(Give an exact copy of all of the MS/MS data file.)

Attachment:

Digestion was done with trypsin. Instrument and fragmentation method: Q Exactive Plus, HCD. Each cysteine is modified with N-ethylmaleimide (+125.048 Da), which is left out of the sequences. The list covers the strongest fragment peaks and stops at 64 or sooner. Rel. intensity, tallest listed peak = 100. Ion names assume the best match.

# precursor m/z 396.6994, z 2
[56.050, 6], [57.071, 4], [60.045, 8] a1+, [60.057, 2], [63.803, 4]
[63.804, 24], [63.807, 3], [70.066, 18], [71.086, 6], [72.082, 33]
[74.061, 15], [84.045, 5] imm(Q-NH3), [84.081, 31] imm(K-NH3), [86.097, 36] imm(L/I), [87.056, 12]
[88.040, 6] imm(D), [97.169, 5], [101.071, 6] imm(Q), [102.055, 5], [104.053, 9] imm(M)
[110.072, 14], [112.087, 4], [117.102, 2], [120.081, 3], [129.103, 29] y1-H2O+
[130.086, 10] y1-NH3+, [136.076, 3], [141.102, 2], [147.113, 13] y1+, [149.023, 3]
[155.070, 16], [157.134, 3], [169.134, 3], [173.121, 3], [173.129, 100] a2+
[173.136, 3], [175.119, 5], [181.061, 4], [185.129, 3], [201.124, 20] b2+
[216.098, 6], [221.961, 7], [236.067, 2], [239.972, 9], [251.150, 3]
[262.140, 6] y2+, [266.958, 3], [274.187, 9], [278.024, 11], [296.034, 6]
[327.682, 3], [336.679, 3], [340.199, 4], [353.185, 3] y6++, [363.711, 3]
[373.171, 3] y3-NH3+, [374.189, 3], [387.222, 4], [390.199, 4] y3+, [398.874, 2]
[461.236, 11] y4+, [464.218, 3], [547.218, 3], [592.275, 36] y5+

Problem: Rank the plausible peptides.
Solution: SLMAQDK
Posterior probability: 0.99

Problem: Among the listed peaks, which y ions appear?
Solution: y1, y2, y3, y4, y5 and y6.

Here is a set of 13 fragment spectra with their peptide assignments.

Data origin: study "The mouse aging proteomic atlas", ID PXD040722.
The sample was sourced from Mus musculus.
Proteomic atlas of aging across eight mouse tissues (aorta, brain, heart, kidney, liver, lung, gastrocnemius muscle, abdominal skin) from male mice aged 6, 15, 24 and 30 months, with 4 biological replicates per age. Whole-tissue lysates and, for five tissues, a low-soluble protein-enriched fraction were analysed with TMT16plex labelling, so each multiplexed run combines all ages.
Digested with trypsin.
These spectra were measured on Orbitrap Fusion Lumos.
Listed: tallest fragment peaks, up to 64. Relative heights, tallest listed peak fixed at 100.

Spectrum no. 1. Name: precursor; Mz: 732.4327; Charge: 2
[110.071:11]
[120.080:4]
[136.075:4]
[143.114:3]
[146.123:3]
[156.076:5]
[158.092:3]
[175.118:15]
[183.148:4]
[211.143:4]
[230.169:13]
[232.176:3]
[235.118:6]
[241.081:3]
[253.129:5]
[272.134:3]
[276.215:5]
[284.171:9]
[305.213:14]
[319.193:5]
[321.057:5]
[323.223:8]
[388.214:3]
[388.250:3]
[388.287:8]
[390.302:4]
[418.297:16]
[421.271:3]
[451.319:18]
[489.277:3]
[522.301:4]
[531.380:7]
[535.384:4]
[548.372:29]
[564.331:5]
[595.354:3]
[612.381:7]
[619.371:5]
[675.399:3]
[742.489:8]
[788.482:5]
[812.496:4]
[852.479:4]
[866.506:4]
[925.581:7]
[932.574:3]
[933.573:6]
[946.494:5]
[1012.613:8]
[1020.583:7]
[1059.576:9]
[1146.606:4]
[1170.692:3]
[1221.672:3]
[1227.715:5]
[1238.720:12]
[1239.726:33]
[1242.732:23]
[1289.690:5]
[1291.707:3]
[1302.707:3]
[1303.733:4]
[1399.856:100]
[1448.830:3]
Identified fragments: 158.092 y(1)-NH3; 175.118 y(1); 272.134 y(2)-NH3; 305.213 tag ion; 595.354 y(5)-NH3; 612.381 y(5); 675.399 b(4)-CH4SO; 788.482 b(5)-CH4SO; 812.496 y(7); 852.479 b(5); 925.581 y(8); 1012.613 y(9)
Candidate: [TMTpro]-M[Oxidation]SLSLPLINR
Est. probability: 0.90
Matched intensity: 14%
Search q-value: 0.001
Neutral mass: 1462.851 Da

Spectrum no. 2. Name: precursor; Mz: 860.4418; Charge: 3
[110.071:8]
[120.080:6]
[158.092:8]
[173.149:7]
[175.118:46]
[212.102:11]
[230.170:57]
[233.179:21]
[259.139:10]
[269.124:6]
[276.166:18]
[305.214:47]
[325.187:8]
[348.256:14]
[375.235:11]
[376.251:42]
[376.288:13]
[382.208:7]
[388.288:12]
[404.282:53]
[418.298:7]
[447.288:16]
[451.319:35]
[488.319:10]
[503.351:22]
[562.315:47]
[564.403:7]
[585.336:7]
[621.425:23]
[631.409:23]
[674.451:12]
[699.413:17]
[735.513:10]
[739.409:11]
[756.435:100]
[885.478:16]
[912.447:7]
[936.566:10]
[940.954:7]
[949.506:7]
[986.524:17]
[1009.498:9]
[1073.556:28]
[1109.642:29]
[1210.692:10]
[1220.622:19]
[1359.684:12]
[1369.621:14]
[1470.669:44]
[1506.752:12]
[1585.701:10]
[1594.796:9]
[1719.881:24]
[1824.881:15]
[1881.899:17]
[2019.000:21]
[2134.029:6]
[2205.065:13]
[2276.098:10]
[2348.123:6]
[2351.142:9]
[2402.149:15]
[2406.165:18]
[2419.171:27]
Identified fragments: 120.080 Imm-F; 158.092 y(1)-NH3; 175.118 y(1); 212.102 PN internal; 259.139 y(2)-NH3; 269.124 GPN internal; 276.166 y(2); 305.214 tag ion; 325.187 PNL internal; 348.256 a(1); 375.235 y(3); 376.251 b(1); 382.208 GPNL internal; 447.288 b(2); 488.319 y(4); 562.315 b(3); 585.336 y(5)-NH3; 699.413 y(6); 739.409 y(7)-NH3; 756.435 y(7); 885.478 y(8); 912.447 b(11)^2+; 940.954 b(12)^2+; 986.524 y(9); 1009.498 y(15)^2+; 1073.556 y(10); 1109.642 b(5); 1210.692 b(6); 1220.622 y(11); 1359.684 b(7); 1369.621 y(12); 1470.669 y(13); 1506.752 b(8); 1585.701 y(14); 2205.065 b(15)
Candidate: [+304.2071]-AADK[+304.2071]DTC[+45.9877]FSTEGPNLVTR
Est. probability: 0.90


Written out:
Digestion was done with trypsin. Instrument and fragmentation method: Q Exactive Plus, HCD. Each cysteine is modified with N-ethylmaleimide (+125.048 Da), which is left out of the sequences. The list covers the strongest fragment peaks and stops at 64 or sooner. Rel. intensity, tallest listed peak = 100. Ion names assume the best match.

# precursor m/z 396.6994, z 2
[56.050, 6], [57.071, 4], [60.045, 8] a1+, [60.057, 2], [63.803, 4]
[63.804, 24], [63.807, 3], [70.066, 18], [71.086, 6], [72.082, 33]
[74.061, 15], [84.045, 5] imm(Q-NH3), [84.081, 31] imm(K-NH3), [86.097, 36] imm(L/I), [87.056, 12]
[88.040, 6] imm(D), [97.169, 5], [101.071, 6] imm(Q), [102.055, 5], [104.053, 9] imm(M)
[110.072, 14], [112.087, 4], [117.102, 2], [120.081, 3], [129.103, 29] y1-H2O+
[130.086, 10] y1-NH3+, [136.076, 3], [141.102, 2], [147.113, 13] y1+, [149.023, 3]
[155.070, 16], [157.134, 3], [169.134, 3], [173.121, 3], [173.129, 100] a2+
[173.136, 3], [175.119, 5], [181.061, 4], [185.129, 3], [201.124, 20] b2+
[216.098, 6], [221.961, 7], [236.067, 2], [239.972, 9], [251.150, 3]
[262.140, 6] y2+, [266.958, 3], [274.187, 9], [278.024, 11], [296.034, 6]
[327.682, 3], [336.679, 3], [340.199, 4], [353.185, 3] y6++, [363.711, 3]
[373.171, 3] y3-NH3+, [374.189, 3], [387.222, 4], [390.199, 4] y3+, [398.874, 2]
[461.236, 11] y4+, [464.218, 3], [547.218, 3], [592.275, 36] y5+

Problem: Rank the plausible peptides.
Solution: SLMAQDK
Posterior probability: 0.99

Problem: Among the listed peaks, which y ions appear?
Solution: y1, y2, y3, y4, y5 and y6.

Here is a set of 13 fragment spectra with their peptide assignments.

Data origin: study "The mouse aging proteomic atlas", ID PXD040722.
The sample was sourced from Mus musculus.
Proteomic atlas of aging across eight mouse tissues (aorta, brain, heart, kidney, liver, lung, gastrocnemius muscle, abdominal skin) from male mice aged 6, 15, 24 and 30 months, with 4 biological replicates per age. Whole-tissue lysates and, for five tissues, a low-soluble protein-enriched fraction were analysed with TMT16plex labelling, so each multiplexed run combines all ages.
Digested with trypsin.
These spectra were measured on Orbitrap Fusion Lumos.
Listed: tallest fragment peaks, up to 64. Relative heights, tallest listed peak fixed at 100.

Spectrum no. 1. Name: precursor; Mz: 732.4327; Charge: 2
[110.071:11]
[120.080:4]
[136.075:4]
[143.114:3]
[146.123:3]
[156.076:5]
[158.092:3]
[175.118:15]
[183.148:4]
[211.143:4]
[230.169:13]
[232.176:3]
[235.118:6]
[241.081:3]
[253.129:5]
[272.134:3]
[276.215:5]
[284.171:9]
[305.213:14]
[319.193:5]
[321.057:5]
[323.223:8]
[388.214:3]
[388.250:3]
[388.287:8]
[390.302:4]
[418.297:16]
[421.271:3]
[451.319:18]
[489.277:3]
[522.301:4]
[531.380:7]
[535.384:4]
[548.372:29]
[564.331:5]
[595.354:3]
[612.381:7]
[619.371:5]
[675.399:3]
[742.489:8]
[788.482:5]
[812.496:4]
[852.479:4]
[866.506:4]
[925.581:7]
[932.574:3]
[933.573:6]
[946.494:5]
[1012.613:8]
[1020.583:7]
[1059.576:9]
[1146.606:4]
[1170.692:3]
[1221.672:3]
[1227.715:5]
[1238.720:12]
[1239.726:33]
[1242.732:23]
[1289.690:5]
[1291.707:3]
[1302.707:3]
[1303.733:4]
[1399.856:100]
[1448.830:3]
Identified fragments: 158.092 y(1)-NH3; 175.118 y(1); 272.134 y(2)-NH3; 305.213 tag ion; 595.354 y(5)-NH3; 612.381 y(5); 675.399 b(4)-CH4SO; 788.482 b(5)-CH4SO; 812.496 y(7); 852.479 b(5); 925.581 y(8); 1012.613 y(9)
Candidate: [TMTpro]-M[Oxidation]SLSLPLINR
Est. probability: 0.90
Matched intensity: 14%
Search q-value: 0.001
Neutral mass: 1462.851 Da

Spectrum no. 2. Name: precursor; Mz: 860.4418; Charge: 3
[110.071:8]
[120.080:6]
[158.092:8]
[173.149:7]
[175.118:46]
[212.102:11]
[230.170:57]
[233.179:21]
[259.139:10]
[269.124:6]
[276.166:18]
[305.214:47]
[325.187:8]
[348.256:14]
[375.235:11]
[376.251:42]
[376.288:13]
[382.208:7]
[388.288:12]
[404.282:53]
[418.298:7]
[447.288:16]
[451.319:35]
[488.319:10]
[503.351:22]
[562.315:47]
[564.403:7]
[585.336:7]
[621.425:23]
[631.409:23]
[674.451:12]
[699.413:17]
[735.513:10]
[739.409:11]
[756.435:100]
[885.478:16]
[912.447:7]
[936.566:10]
[940.954:7]
[949.506:7]
[986.524:17]
[1009.498:9]
[1073.556:28]
[1109.642:29]
[1210.692:10]
[1220.622:19]
[1359.684:12]
[1369.621:14]
[1470.669:44]
[1506.752:12]
[1585.701:10]
[1594.796:9]
[1719.881:24]
[1824.881:15]
[1881.899:17]
[2019.000:21]
[2134.029:6]
[2205.065:13]
[2276.098:10]
[2348.123:6]
[2351.142:9]
[2402.149:15]
[2406.165:18]
[2419.171:27]
Identified fragments: 120.080 Imm-F; 158.092 y(1)-NH3; 175.118 y(1); 212.102 PN internal; 259.139 y(2)-NH3; 269.124 GPN internal; 276.166 y(2); 305.214 tag ion; 325.187 PNL internal; 348.256 a(1); 375.235 y(3); 376.251 b(1); 382.208 GPNL internal; 447.288 b(2); 488.319 y(4); 562.315 b(3); 585.336 y(5)-NH3; 699.413 y(6); 739.409 y(7)-NH3; 756.435 y(7); 885.478 y(8); 912.447 b(11)^2+; 940.954 b(12)^2+; 986.524 y(9); 1009.498 y(15)^2+; 1073.556 y(10); 1109.642 b(5); 1210.692 b(6); 1220.622 y(11); 1359.684 b(7); 1369.621 y(12); 1470.669 y(13); 1506.752 b(8); 1585.701 y(14); 2205.065 b(15)
Candidate: [+304.2071]-AADK[+304.2071]DTC[+45.9877]FSTEGPNLVTR
Est. probability: 0.90